In the meantime, it's not as if Patrick is uncomfortable with the Hollywood set. "I just saw Tallulah over winter break," he says, referring to the daughter of Bruce Willis and Demi Moore. "I was at their house in Sun Valley." Although he just reunited with an ex, Patrick cockily refers to his tweet-mates Kendall Jenner and Selena Gomez as "girls for the future."
"My eye, though," he adds, "is set on Miley."
Patrick Schwarzenegger at the beach in Venice Beach.
Patrick identifies most closely with the Kennedy-Shriver branch of the family, whose greatest public-service accomplishments have occurred outside the auspices of elected office. His late maternal grandparents are practically saints: Eunice Kennedy Shriver founded the Special Olympics, and Sargent Shriver, a Democratic vice-presidential nominee, oversaw the creation of the Peace Corps. Patrick was close to both and refers to Sarge's recent funeral—particularly the sense of camaraderie he felt among his more than 100 cousins and the musical tributes from Bono and Wyclef Jean—as a "life-changing experience."
In an op-ed following the funeral, Arnold invoked Sarge's "call to service" as his ultimate reason for leaving Hollywood to run for governor. Patrick is, therefore, not only heir to America's most formidable political dynasty but also the modern-day embodiment—in every sense—of the self-made man. (His father barely spoke English when he arrived in America from Austria at 21. By the time he met Maria at a tennis tournament nine years later, he was a millionaire with real-estate holdings and a mail-order fitness-supply business.) In other words, Patrick signifies more than a six-pack. Amid all the prurience surrounding his Maha pics, one comment on the Awl placed his hot bod in its evolutionary-biological context: "Oh crap, they took the Kennedy looks and gave it muscles. That kid is going to rule us all." That's precisely what the image of Patrick portends. But using it to rule over all isn't necessarily what he wants. At least not yet.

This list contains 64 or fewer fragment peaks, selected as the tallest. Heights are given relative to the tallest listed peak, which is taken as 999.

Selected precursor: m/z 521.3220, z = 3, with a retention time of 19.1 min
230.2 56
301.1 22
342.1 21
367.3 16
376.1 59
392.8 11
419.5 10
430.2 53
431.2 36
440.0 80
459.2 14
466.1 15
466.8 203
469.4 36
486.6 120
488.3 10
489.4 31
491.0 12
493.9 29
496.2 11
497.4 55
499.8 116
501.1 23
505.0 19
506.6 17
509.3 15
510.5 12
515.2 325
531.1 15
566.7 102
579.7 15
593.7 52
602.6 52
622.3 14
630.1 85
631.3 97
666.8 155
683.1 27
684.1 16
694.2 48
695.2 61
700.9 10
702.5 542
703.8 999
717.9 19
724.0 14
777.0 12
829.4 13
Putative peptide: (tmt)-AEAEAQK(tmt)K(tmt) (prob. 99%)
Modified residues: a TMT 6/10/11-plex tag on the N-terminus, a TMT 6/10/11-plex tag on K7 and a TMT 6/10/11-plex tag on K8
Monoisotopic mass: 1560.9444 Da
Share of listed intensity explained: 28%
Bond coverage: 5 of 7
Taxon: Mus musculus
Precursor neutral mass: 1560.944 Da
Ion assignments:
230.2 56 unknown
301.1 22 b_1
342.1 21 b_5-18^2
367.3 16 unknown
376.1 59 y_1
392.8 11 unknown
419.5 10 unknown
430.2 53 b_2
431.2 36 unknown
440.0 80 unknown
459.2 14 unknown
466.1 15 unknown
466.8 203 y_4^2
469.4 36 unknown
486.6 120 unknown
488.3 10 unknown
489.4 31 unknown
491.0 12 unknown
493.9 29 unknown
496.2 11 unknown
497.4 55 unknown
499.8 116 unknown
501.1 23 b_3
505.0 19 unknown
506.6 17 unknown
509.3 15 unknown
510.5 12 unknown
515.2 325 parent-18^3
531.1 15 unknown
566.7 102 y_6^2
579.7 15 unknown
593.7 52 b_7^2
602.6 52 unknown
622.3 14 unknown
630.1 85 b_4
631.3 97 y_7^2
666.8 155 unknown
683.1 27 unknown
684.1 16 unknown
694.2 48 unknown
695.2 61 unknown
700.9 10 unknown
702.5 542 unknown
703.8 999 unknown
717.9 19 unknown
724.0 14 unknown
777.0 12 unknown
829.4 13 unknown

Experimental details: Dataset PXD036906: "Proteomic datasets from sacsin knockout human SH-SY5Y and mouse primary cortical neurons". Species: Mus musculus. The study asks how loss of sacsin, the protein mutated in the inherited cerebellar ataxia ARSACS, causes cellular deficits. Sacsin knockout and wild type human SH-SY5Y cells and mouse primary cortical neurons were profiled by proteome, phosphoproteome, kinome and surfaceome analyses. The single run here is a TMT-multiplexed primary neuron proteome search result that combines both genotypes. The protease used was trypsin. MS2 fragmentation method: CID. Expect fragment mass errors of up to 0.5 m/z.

In the first week of January, Patrick said goodbye to Calvin Johnson, his State of California-mandated bodyguard and one of his best friends since 2003. That same day, ushered home by his own staff, Arnold flew back from Sacramento for good.
"They brought my dad home from the airport, we all talked for a little while, and then"—Patrick pauses—"yeah, they left. It's like losing 30 family members in a single day."
But Patrick remembers life pre-Governator, when his father used to pick him up from school and take him to movie sets. In the trailer, the two would play chess. While his father was filming, Patrick would stay behind and watch TV. Arnold would often return to find his young son asleep and bundle him home.
Although Patrick eventually learned to appreciate the importance of his father's new job, it took a big toll. In a recent interview, Arnold alluded to "the damage my time as governor did to the family," to the moment when they told him "'We hate your job.'"
"My mom always talks about how hard it was to grow up in a political family," Patrick says. "It's always split up, and just—I want to have fun in life. No, politics isn't on the list."
Patrick is the rare 17-year-old who loves spending time with family. The best weeks of the year, he says, are in August, at the Kennedy compound in Hyannis, Massachusetts. "It's the only time every single person is together: the Shrivers, the Schwarzeneggers, the Kennedys. Everyone." Softball, capture the flag, touch football—not to mention high-stakes bets and dares: Competition on the Cape is fiercely fun. It's a tradition that extends back to when Jack, Bobby, and Teddy would lock horns on the lawn. If there isn't any pressure to win, it isn't fun.
"He's got a lot of guts and courage," says Anthony Shriver, who founded Best Buddies—a charity for people with mental disabilities—of his nephew, adding only that "he's done some crazy stuff." Patrick, who loooooves the Lakers, has a $700 bet with Heat fan Anthony about which team will go further in the NBA playoffs this year. But not all the stakes in Hyannis are competitive. Referring to his godfather and uncle, Timothy Shriver, who runs the Special Olympics, Patrick, a weekly churchgoer, says, "Timmy is pretty religious, so he's always spiritually kind of helping me." Patrick's reluctant to isolate his affections, though. "Everyone is always together on the boat."
"Coming from a family like Patrick's," Timothy says, "people anticipate superiority, bossiness, exclusivity, because most of the time, that's what you get from Hollywood kids. Patrick has absolutely none of that."
Schwarzenegger with Kimberly Barth and Nick Sheinberg,
his partners in Project360, his philanthropic fashion line.
It's a Tuesday afternoon in early March, and Patrick just got back from an after-school workout with his dad. "He's home all the time now," he says. Earlier, Arnold took him out for lunch. And earlier still, at 6 A.M., the two of them biked to Venice Beach and back. The topic of discussion: starting a business. "It's still secret," Patrick says, conceding only that it may have to do with a new fitness-supplement drink. Of his own volition—though there may be a genetic predisposition there—Patrick has enrolled in a five-day-a-week course at Santa Monica College (where Arnold once studied English) called Principles of Entrepreneurship.